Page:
Going Under Review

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Going Under is the first game by Aggro Crab Games which, with the help of Team17 Digital, has brought this game into fruition. Going Under is a “satirical dungeon crawler about exploring the cursed ruins of failed tech startups”, as the Steam Store page clearly states, and I honestly don’t think I could put it into better words.

Over the past few years, there have been plenty of dungeon crawlers, each with their own little twists, unique gameplay mechanics, and major selling points, and while some have certainly found tremendous success, unfortunately, many others have fallen into obscurity because of a saturation of the market. Still, I must say that although Going Under doesn’t seem to have been making the headlines, it certainly seems to have been received quite well by players. Even though it’s competing for attention alongside many other great games, I found that Going Under is probably one of the most charming and delightful games that I’ve played in recent years.

Going Under puts you in the shoes of Jacqueline, a new marketing intern at Fizzle Beverages, a startup which got acquired by the Cubicle conglomerate. However, upon arriving at your workplace for your first day on the job, instead of being assigned to what you were really supposed to be doing, you find yourself tasked of eliminating the monsters that inhabit the office basement. The whole thing might not make much sense at first, but it doesn’t really need to, it’s better if you just play along and enjoy the ride. All will be revealed in due time.

Going Under follows the genre’s tropes for its structure and gameplay. As mentioned, your job entails clearing out dungeons inhabited by the minions of failed startups, of which there are three of them. Each dungeon has its own set of unique enemies and weapons, as well as a final boss, with each having their own set of attack patterns that you must learn if you wish to survive and defeat them easily. Furthermore, you’ll also run into special rooms, such as item rooms, shops, and challenge rooms. All of these aspects are specific to each dungeon, in the sense that they perfectly fit whatever that dungeon’s startup core activity was before they went bankrupt. Everything from the visuals to the weapons and the enemies are in perfect harmony with each theme, which I find to be quite amusing.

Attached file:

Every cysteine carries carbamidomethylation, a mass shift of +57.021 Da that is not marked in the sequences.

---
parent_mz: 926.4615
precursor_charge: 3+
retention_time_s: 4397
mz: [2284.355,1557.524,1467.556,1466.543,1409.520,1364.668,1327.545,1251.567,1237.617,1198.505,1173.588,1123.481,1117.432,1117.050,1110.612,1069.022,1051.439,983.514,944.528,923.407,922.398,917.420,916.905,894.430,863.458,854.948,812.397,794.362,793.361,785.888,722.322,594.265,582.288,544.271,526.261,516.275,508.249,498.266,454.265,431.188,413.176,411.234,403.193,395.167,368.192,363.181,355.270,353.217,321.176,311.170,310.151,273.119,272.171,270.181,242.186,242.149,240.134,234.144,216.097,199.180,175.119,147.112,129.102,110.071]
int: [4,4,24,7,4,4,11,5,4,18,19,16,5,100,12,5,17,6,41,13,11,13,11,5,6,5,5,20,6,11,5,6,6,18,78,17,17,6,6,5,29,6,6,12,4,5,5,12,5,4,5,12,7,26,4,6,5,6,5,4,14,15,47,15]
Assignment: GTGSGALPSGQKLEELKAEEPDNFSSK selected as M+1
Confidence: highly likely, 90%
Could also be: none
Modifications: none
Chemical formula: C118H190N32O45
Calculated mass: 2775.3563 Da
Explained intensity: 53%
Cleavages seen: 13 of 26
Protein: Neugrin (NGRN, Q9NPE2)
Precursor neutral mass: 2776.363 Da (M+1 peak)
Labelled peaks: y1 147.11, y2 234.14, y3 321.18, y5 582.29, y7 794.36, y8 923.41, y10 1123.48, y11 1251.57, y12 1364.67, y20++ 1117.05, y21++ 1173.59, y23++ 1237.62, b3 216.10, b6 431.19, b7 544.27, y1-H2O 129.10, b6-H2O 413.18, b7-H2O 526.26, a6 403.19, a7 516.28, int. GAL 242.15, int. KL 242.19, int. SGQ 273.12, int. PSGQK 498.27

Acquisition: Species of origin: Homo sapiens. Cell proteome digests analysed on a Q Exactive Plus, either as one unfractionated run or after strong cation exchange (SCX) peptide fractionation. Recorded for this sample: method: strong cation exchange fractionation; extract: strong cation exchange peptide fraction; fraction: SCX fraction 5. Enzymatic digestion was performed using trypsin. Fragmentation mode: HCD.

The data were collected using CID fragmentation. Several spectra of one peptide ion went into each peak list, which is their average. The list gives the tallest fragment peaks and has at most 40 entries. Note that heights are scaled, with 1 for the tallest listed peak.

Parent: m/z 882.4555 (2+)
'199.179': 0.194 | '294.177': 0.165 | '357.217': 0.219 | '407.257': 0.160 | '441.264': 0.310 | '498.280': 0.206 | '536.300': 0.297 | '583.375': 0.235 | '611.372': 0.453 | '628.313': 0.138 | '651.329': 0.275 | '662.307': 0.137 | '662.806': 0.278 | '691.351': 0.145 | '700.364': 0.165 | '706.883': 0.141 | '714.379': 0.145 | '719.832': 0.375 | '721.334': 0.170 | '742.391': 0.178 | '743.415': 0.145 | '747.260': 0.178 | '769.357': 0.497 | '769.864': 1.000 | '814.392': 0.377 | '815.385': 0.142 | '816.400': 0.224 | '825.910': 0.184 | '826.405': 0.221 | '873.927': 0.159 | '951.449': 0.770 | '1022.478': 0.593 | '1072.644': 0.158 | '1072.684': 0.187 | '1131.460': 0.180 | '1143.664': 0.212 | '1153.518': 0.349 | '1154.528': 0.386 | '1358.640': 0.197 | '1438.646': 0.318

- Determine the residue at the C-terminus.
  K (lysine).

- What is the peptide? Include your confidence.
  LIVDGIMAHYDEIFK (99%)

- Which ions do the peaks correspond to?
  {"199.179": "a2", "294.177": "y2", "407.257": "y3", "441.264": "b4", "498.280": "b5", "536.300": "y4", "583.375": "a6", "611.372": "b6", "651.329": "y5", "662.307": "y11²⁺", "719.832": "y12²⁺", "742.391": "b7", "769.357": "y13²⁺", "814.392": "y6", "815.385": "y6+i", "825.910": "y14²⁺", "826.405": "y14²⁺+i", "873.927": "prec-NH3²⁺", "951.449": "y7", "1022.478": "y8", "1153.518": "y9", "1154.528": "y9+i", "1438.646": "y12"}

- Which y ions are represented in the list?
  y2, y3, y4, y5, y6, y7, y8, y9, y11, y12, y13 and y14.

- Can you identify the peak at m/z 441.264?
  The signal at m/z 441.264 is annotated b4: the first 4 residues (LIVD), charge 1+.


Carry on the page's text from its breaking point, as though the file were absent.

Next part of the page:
As for the combat, the game features a lock-on system with dodge, and you can also throw pretty much everything at enemies. There are just two different attacks, a fast attack and a heavy attack that needs to be charged (by holding down the attack key). Still, although a lot of games with a lock-on mechanic for melee combat tend to be best played that way, I found myself enjoying and performing a lot better by just using the directional analogue stick to choose the direction I wanted to attack. Given the nature of the combat, I just find it way easier to play the game with a controller.

How much fun a game’s combat is often related to how many or how its weapons handle, and fortunately enough, in Going Under, there are plenty of them. Here, weapons come in the form of the most mundane appliances and items such as brooms, laptops, staplers, clubs, pickaxes, keyboards, chairs, stools, body pillows, rocks, you just grab whatever is within reach and use it to smack monsters until they drop dead or until your weapon breaks. That is right, all items in this game eventually break once they hit hard enough. While I’m usually not really a fan of a durability mechanic in games, in Going Under that is barely noticeable due to the sheer amount of weapons at your disposal. If your weapon breaks during a fight, chances are you’re within reach of at least one thing that you can use to beat your opponents, and you can carry 3 different weapons at any time, so you probably will always have something to defend yourself with. On top of that, there are also apps, the game’s version of consumable active abilities, like being able to summon a companion to fight alongside you or use your smartphone’s flash to blind enemies for a short time period.